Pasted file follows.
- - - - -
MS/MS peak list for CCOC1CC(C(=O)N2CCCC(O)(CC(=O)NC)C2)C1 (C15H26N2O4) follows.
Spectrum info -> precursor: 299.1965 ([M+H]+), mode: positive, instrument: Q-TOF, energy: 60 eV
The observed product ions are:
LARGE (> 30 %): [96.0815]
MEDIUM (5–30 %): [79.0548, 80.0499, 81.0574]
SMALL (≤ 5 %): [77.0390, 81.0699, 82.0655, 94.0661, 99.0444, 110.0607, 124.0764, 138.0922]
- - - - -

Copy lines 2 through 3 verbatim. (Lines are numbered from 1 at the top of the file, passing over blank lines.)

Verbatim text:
Spectrum info -> precursor: 299.1965 ([M+H]+), mode: positive, instrument: Q-TOF, energy: 60 eV
The observed product ions are: